Adopted at dozens of law schools, this book is a valuable resource for imparting practical skills. Authors Anderson, Hirsch, Sachs, and Tormey have drawn on their wide experience as environmental law professors and practitioners to develop realistic exercises that teach the craft of environmental lawyering. Readers will learn how to bring a federal enforcement action against a polluter; negotiate a Superfund settlement; prepare documents and strategy for a citizen’s suit; counsel a corporation on environmental compliance; navigate the issues that arise in government agency litigation (e.g., limits on discovery, standards of review); comment on EPA rule making; and handle environmental issues that arise in permitting a complex real estate development, as well as many other relevant skills.
Updated and expanded, the fourth edition of Environmental Law Practice is comprehensive in scope. It contains problems and exercises under each of the major environmental statutes. In addition, it places readers in the three key roles played by environmental lawyers—government attorney, corporate counsel, and public interest advocate—and provides practice pointers for each of these types of work. The book makes extensive use of original documents such as statutes, the Code of Federal Regulations (CFR), regulatory preambles, and agency guidance, exposing students to the materials that environmental lawyers use most.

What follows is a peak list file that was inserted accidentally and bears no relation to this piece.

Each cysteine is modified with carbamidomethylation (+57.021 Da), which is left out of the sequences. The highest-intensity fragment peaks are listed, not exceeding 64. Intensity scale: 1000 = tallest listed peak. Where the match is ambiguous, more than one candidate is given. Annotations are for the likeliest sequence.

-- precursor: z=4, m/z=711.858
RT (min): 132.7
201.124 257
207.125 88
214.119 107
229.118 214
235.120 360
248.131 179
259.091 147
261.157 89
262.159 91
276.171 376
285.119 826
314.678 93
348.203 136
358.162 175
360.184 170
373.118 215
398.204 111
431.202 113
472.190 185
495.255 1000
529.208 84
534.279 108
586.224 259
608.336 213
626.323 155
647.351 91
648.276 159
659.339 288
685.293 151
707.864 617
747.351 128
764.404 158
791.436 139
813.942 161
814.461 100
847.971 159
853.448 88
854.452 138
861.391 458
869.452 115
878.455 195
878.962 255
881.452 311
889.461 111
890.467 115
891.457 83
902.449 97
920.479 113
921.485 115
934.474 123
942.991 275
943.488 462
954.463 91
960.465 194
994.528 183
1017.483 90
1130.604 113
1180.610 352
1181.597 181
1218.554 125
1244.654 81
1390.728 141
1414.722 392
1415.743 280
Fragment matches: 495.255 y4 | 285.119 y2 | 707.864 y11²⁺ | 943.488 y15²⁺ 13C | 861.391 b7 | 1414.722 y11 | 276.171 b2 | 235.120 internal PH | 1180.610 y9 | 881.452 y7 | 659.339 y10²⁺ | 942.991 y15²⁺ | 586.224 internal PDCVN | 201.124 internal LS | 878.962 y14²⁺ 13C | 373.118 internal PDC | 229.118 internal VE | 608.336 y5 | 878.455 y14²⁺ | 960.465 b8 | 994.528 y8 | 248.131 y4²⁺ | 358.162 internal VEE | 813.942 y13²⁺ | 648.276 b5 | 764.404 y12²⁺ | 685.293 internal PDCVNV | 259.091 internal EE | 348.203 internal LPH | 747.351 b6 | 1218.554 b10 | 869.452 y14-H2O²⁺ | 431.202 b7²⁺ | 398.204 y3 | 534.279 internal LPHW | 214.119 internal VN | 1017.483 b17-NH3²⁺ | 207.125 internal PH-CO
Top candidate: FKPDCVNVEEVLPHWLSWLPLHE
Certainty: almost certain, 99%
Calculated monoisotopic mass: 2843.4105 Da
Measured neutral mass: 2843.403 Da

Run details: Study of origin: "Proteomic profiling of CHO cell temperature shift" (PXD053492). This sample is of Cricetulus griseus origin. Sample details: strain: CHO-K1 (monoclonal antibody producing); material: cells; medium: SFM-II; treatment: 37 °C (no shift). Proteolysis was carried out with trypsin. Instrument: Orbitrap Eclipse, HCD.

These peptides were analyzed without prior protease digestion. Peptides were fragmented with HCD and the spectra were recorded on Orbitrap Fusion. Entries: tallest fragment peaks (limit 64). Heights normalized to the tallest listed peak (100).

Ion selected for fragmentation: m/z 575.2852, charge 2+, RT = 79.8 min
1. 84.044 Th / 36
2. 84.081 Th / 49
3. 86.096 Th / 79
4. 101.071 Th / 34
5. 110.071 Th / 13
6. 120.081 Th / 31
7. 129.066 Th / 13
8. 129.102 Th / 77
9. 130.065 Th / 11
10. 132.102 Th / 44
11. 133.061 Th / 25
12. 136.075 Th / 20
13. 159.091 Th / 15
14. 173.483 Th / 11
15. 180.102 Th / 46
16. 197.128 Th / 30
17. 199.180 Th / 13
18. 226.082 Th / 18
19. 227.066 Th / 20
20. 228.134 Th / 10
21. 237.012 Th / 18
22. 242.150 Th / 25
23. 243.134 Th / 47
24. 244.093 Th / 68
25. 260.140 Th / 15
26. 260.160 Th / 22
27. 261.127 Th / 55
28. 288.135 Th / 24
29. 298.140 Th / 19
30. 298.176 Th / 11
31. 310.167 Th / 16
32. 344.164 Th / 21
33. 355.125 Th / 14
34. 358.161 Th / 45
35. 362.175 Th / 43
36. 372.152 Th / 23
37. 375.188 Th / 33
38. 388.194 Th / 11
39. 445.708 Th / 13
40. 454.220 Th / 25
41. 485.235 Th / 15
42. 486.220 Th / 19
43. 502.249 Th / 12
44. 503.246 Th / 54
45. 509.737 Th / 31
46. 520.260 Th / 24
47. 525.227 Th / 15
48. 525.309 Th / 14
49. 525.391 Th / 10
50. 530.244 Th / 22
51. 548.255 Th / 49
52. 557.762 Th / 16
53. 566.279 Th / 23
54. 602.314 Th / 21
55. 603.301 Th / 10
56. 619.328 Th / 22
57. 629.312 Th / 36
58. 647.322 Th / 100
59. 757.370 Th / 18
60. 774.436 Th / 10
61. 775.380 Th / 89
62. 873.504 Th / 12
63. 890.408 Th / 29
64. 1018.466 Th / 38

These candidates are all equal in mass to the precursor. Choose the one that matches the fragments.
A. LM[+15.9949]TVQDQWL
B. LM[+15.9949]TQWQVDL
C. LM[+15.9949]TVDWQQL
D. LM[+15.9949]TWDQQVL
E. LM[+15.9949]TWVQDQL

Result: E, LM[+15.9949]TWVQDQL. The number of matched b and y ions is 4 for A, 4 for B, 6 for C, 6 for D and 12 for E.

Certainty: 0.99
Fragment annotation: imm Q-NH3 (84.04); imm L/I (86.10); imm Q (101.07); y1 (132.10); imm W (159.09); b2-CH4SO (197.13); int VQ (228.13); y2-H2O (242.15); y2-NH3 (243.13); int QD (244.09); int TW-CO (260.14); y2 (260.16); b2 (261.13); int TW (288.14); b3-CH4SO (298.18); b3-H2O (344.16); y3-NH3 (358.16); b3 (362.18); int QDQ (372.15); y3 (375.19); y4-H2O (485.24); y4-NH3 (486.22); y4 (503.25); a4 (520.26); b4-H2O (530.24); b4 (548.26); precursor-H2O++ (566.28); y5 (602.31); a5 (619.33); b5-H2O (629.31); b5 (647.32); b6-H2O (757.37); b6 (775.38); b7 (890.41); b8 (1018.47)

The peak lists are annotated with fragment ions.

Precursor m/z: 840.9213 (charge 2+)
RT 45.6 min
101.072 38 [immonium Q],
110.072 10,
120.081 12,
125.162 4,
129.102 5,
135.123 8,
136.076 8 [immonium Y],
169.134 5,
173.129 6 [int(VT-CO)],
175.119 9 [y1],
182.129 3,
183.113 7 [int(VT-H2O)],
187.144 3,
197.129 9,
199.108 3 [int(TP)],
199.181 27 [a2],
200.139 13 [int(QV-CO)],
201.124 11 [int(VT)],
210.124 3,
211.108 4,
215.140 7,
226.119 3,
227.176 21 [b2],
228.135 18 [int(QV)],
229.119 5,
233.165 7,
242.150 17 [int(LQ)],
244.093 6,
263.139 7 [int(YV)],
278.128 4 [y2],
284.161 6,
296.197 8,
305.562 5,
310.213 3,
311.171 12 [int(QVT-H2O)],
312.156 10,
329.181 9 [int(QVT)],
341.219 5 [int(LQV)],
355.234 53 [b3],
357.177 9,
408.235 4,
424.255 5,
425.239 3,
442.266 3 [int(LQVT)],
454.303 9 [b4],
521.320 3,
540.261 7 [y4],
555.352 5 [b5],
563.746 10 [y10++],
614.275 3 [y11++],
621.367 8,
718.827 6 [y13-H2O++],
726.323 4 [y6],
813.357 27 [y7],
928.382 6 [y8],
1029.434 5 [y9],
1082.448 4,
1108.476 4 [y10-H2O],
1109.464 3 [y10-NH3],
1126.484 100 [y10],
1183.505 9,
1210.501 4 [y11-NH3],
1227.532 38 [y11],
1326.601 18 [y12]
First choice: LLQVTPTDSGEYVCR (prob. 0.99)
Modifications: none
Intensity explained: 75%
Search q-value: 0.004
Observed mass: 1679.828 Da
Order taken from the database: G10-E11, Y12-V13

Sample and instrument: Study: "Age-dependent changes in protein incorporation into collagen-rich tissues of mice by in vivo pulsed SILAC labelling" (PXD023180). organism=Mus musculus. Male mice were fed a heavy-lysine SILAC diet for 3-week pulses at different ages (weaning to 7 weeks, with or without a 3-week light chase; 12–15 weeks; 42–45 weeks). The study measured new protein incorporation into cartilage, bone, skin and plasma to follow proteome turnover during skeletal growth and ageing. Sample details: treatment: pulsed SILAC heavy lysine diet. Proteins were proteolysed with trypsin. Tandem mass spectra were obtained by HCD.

This book covers the most significant areas of environmental practice: compliance, enforcement, litigation, permitting, and policy. It gives in-depth treatment of substantive environmental law areas such as the Clean Air Act, Clean Water Act, CERCLA, RCRA, EPCRA, NEPA, and citizen suits. It incorporates current developments in environmental law, such as recent Supreme Court and circuit court cases. Of the many books on environmental law, Environmental Law Practice is the one to use to develop the skills to become a practice-ready environmental attorney.
“One of the most striking failures of most law schools’ curriculum design is the failure to teach the art of hands-on regulatory practice—researching, interpreting, and applying administrative rules and guidelines—which according to some savants affects 80 percent or more of all modern legal practice. Anderson, Hirsch, Sachs, and Tormey provide the cure. I use their book as an adjunct to the basic Environmental Law course; others use it as a freestanding elective. Either way, the book is an eye-opener for students, giving them what is often their first and only competent entrée into the world of regulatory practice. Looking back on the exercises, my students tell me they cannot imagine how they could have felt confidence in their understanding of the field, and by extension other fields of law as well, if they hadn't had a teacher wise enough to introduce them to this book.” — Zygmunt Plater, Professor of Law, Boston College Law School